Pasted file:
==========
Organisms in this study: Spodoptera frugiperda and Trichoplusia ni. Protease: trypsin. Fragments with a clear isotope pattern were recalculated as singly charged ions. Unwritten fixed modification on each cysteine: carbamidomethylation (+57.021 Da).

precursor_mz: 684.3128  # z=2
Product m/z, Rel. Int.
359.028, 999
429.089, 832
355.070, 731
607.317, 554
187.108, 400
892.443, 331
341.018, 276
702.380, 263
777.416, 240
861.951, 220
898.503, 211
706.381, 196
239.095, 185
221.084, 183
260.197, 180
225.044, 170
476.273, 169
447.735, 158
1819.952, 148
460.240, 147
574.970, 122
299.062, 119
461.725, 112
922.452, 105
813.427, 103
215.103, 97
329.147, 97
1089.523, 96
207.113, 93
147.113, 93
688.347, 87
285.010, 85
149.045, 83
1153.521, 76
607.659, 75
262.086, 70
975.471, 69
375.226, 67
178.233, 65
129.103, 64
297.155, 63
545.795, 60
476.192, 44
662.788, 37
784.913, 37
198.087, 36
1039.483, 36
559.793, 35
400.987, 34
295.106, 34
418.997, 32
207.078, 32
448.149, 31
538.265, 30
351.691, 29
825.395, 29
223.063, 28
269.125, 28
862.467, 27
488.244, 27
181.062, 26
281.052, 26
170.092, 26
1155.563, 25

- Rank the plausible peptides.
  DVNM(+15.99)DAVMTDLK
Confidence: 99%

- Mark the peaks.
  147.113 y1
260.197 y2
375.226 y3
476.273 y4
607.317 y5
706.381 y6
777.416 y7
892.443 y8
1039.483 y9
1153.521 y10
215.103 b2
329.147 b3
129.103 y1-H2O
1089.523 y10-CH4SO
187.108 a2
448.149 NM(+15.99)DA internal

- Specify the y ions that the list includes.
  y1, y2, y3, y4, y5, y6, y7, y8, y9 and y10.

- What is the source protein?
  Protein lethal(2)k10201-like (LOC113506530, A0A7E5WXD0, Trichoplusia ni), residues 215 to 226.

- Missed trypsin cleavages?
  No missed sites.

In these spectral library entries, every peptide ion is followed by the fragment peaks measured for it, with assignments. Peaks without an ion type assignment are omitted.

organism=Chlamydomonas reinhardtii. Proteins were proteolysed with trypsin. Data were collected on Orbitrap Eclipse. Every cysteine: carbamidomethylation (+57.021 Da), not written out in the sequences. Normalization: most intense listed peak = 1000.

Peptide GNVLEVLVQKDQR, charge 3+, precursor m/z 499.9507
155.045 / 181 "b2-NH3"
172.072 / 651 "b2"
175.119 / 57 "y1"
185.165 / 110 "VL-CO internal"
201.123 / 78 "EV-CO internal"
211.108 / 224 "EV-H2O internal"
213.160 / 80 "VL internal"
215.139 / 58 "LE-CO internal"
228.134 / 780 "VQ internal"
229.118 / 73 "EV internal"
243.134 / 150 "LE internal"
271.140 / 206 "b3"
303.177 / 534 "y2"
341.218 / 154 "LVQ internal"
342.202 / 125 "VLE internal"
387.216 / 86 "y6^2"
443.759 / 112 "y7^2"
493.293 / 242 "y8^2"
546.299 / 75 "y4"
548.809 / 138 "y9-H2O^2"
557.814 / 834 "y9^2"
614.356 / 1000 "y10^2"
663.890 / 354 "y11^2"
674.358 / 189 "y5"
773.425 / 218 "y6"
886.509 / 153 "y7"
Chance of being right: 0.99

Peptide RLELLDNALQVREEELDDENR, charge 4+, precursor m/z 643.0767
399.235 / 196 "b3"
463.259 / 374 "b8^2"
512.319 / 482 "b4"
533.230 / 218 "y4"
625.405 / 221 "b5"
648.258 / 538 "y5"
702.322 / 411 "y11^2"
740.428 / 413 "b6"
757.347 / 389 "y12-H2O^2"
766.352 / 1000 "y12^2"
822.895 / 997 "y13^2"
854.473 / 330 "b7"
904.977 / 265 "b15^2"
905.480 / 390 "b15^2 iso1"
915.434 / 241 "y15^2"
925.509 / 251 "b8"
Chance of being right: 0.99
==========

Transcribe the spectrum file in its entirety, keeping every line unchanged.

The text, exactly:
Organisms in this study: Spodoptera frugiperda and Trichoplusia ni. Protease: trypsin. Fragments with a clear isotope pattern were recalculated as singly charged ions. Unwritten fixed modification on each cysteine: carbamidomethylation (+57.021 Da).

precursor_mz: 684.3128  # z=2
Product m/z, Rel. Int.
359.028, 999
429.089, 832
355.070, 731
607.317, 554
187.108, 400
892.443, 331
341.018, 276
702.380, 263
777.416, 240
861.951, 220
898.503, 211
706.381, 196
239.095, 185
221.084, 183
260.197, 180
225.044, 170
476.273, 169
447.735, 158
1819.952, 148
460.240, 147
574.970, 122
299.062, 119
461.725, 112
922.452, 105
813.427, 103
215.103, 97
329.147, 97
1089.523, 96
207.113, 93
147.113, 93
688.347, 87
285.010, 85
149.045, 83
1153.521, 76
607.659, 75
262.086, 70
975.471, 69
375.226, 67
178.233, 65
129.103, 64
297.155, 63
545.795, 60
476.192, 44
662.788, 37
784.913, 37
198.087, 36
1039.483, 36
559.793, 35
400.987, 34
295.106, 34
418.997, 32
207.078, 32
448.149, 31
538.265, 30
351.691, 29
825.395, 29
223.063, 28
269.125, 28
862.467, 27
488.244, 27
181.062, 26
281.052, 26
170.092, 26
1155.563, 25

- Rank the plausible peptides.
  DVNM(+15.99)DAVMTDLK
Confidence: 99%

- Mark the peaks.
  147.113 y1
260.197 y2
375.226 y3
476.273 y4
607.317 y5
706.381 y6
777.416 y7
892.443 y8
1039.483 y9
1153.521 y10
215.103 b2
329.147 b3
129.103 y1-H2O
1089.523 y10-CH4SO
187.108 a2
448.149 NM(+15.99)DA internal

- Specify the y ions that the list includes.
  y1, y2, y3, y4, y5, y6, y7, y8, y9 and y10.

- What is the source protein?
  Protein lethal(2)k10201-like (LOC113506530, A0A7E5WXD0, Trichoplusia ni), residues 215 to 226.

- Missed trypsin cleavages?
  No missed sites.

In these spectral library entries, every peptide ion is followed by the fragment peaks measured for it, with assignments. Peaks without an ion type assignment are omitted.

organism=Chlamydomonas reinhardtii. Proteins were proteolysed with trypsin. Data were collected on Orbitrap Eclipse. Every cysteine: carbamidomethylation (+57.021 Da), not written out in the sequences. Normalization: most intense listed peak = 1000.

Peptide GNVLEVLVQKDQR, charge 3+, precursor m/z 499.9507
155.045 / 181 "b2-NH3"
172.072 / 651 "b2"
175.119 / 57 "y1"
185.165 / 110 "VL-CO internal"
201.123 / 78 "EV-CO internal"
211.108 / 224 "EV-H2O internal"
213.160 / 80 "VL internal"
215.139 / 58 "LE-CO internal"
228.134 / 780 "VQ internal"
229.118 / 73 "EV internal"
243.134 / 150 "LE internal"
271.140 / 206 "b3"
303.177 / 534 "y2"
341.218 / 154 "LVQ internal"
342.202 / 125 "VLE internal"
387.216 / 86 "y6^2"
443.759 / 112 "y7^2"
493.293 / 242 "y8^2"
546.299 / 75 "y4"
548.809 / 138 "y9-H2O^2"
557.814 / 834 "y9^2"
614.356 / 1000 "y10^2"
663.890 / 354 "y11^2"
674.358 / 189 "y5"
773.425 / 218 "y6"
886.509 / 153 "y7"
Chance of being right: 0.99

Peptide RLELLDNALQVREEELDDENR, charge 4+, precursor m/z 643.0767
399.235 / 196 "b3"
463.259 / 374 "b8^2"
512.319 / 482 "b4"
533.230 / 218 "y4"
625.405 / 221 "b5"
648.258 / 538 "y5"
702.322 / 411 "y11^2"
740.428 / 413 "b6"
757.347 / 389 "y12-H2O^2"
766.352 / 1000 "y12^2"
822.895 / 997 "y13^2"
854.473 / 330 "b7"
904.977 / 265 "b15^2"
905.480 / 390 "b15^2 iso1"
915.434 / 241 "y15^2"
925.509 / 251 "b8"
Chance of being right: 0.99